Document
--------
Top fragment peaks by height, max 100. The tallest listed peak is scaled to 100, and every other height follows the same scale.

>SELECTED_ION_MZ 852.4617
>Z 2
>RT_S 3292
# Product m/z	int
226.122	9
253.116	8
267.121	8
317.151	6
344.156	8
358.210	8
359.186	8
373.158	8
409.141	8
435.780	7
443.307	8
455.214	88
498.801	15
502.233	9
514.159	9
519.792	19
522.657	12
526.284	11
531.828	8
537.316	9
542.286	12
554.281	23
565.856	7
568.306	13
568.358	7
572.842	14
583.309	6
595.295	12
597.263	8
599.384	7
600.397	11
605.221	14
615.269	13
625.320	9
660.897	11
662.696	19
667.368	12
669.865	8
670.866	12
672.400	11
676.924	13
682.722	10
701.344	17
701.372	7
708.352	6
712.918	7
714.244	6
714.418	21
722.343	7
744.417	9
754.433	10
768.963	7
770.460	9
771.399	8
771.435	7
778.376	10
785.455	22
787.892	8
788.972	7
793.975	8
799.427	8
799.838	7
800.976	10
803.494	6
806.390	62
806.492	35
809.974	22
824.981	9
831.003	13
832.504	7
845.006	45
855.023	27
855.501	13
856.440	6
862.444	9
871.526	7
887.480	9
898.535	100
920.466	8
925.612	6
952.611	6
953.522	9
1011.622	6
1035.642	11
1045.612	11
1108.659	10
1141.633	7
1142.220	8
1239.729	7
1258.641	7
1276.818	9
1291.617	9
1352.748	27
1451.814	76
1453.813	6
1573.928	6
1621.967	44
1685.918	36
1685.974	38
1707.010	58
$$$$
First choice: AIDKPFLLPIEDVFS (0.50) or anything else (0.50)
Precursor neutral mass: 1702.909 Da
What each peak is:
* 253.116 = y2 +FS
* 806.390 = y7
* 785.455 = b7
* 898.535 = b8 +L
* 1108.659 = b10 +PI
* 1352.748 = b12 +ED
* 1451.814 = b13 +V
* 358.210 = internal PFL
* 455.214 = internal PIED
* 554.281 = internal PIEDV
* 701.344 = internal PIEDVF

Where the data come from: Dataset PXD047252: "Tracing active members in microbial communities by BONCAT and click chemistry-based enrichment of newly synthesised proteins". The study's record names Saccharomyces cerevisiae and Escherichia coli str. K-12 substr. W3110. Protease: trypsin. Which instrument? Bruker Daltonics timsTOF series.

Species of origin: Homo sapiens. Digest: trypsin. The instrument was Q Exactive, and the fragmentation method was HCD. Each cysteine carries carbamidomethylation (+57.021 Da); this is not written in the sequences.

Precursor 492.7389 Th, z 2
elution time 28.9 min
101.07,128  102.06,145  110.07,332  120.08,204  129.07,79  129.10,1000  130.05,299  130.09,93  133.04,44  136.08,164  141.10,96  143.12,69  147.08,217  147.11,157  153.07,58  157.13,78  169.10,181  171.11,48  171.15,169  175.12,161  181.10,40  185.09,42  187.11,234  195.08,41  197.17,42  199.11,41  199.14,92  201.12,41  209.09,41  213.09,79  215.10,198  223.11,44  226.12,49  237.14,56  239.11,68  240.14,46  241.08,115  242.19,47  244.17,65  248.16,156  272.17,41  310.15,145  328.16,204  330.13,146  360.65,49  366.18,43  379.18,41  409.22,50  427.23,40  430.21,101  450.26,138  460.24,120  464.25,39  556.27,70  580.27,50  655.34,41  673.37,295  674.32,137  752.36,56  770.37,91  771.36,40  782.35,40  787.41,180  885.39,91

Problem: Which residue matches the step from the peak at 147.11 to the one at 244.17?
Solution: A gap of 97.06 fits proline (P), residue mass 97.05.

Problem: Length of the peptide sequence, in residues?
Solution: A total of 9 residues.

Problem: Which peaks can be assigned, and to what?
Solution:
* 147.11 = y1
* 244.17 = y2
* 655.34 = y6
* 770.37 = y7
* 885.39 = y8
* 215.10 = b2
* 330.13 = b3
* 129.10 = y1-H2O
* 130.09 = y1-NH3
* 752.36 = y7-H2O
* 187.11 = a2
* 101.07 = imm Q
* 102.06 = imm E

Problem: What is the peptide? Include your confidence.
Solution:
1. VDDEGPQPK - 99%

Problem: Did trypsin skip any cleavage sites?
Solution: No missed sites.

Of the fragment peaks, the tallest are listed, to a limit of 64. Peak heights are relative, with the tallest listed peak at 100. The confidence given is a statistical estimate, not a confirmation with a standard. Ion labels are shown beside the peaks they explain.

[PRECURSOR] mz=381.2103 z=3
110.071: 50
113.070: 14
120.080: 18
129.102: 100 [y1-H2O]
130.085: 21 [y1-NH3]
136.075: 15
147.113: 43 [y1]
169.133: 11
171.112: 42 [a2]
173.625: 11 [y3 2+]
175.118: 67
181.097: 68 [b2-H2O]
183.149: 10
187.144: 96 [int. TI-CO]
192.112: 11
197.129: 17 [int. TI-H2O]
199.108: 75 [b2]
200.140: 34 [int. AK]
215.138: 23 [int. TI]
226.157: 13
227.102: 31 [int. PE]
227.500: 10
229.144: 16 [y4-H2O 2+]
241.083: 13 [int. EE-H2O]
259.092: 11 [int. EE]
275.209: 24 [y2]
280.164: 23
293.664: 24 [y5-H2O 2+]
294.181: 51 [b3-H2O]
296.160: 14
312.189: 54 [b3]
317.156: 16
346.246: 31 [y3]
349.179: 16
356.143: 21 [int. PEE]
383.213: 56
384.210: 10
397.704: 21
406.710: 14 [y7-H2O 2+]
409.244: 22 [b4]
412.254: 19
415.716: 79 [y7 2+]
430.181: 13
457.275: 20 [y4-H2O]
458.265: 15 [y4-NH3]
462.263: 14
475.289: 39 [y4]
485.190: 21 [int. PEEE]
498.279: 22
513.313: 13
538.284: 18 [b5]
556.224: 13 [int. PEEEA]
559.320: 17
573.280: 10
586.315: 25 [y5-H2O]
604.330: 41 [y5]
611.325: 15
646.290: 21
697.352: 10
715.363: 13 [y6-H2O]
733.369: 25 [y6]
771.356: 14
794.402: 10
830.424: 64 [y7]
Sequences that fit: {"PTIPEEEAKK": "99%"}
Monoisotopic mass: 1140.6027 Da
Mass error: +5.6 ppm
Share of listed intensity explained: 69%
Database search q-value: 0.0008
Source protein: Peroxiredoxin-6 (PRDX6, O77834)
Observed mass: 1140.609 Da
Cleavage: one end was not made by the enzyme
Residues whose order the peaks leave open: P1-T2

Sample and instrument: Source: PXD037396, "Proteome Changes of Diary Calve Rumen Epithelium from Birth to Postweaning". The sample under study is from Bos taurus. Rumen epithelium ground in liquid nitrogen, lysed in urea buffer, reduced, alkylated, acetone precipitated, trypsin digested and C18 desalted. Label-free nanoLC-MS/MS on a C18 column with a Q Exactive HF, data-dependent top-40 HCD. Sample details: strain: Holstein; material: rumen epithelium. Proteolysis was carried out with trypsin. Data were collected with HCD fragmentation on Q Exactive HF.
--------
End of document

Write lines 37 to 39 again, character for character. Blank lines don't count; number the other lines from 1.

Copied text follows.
605.221	14
615.269	13
625.320	9